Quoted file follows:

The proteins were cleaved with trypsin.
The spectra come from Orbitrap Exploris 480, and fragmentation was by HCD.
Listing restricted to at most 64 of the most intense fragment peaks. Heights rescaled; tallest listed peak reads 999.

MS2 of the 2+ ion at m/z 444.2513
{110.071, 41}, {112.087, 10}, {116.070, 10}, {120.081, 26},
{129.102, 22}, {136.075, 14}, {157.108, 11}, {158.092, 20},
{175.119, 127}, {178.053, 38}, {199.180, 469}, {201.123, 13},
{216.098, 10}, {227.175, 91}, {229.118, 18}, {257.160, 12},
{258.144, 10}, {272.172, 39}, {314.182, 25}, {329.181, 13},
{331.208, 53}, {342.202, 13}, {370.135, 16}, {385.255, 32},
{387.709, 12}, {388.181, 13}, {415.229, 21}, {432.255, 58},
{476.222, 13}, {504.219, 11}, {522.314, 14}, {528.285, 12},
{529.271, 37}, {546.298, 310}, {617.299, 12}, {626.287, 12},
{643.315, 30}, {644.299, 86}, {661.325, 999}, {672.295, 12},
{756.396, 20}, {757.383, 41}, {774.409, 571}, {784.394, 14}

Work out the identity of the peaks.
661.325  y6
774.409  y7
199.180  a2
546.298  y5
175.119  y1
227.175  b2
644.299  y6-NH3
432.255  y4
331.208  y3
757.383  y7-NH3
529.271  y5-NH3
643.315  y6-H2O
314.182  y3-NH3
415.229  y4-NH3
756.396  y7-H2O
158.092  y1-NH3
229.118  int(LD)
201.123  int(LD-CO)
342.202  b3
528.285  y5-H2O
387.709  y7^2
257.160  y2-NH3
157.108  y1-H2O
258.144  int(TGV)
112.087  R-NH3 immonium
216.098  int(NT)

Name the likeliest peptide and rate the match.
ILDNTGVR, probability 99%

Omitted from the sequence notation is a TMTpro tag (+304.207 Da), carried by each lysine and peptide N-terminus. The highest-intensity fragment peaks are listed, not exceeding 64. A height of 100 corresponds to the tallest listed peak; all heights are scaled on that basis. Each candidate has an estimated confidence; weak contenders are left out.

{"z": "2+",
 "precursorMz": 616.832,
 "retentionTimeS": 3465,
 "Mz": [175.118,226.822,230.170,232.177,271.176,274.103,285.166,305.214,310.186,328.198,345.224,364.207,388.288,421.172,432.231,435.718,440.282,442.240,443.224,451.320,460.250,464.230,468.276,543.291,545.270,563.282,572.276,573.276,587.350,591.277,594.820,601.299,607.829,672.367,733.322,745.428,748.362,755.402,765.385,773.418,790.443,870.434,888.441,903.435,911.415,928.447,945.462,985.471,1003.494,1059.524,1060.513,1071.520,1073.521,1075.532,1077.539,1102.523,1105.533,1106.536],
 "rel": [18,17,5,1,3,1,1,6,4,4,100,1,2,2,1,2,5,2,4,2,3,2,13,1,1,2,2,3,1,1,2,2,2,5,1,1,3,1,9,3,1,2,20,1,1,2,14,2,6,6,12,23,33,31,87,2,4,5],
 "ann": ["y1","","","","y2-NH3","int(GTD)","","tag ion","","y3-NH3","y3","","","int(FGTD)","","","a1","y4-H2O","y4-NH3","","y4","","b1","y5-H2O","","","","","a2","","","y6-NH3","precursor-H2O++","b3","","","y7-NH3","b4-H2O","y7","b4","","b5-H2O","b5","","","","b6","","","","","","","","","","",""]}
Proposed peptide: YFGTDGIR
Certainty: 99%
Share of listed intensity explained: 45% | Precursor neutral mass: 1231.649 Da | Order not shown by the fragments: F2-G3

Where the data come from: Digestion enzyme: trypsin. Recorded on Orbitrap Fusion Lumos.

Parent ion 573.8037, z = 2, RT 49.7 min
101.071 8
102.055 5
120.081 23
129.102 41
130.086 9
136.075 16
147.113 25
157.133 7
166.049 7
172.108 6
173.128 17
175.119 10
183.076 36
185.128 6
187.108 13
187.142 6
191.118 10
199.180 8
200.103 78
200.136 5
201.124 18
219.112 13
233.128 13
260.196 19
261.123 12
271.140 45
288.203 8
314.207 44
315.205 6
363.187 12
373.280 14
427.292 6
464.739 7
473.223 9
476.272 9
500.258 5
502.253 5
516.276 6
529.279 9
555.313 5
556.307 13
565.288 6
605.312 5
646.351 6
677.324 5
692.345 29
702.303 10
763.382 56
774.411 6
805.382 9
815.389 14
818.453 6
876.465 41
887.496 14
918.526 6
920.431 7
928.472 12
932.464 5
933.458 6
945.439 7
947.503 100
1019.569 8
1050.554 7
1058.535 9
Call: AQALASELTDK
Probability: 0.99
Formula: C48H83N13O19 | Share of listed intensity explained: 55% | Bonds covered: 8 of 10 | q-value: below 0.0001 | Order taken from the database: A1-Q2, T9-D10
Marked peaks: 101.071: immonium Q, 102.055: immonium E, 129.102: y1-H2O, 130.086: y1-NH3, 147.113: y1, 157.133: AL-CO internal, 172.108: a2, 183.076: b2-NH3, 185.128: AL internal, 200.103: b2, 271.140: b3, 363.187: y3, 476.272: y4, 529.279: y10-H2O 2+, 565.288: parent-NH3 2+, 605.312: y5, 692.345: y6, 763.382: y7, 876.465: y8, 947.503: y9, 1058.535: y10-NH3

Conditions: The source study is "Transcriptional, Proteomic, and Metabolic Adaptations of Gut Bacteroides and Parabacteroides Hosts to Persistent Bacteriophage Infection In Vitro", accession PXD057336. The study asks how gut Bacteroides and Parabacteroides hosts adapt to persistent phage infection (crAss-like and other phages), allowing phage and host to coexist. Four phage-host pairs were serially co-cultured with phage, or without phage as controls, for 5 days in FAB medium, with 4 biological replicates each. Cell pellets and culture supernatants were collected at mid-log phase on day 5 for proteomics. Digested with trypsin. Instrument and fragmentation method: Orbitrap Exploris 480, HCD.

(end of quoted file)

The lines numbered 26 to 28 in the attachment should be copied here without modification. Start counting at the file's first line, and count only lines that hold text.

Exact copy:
757.383  y7-NH3
529.271  y5-NH3
643.315  y6-H2O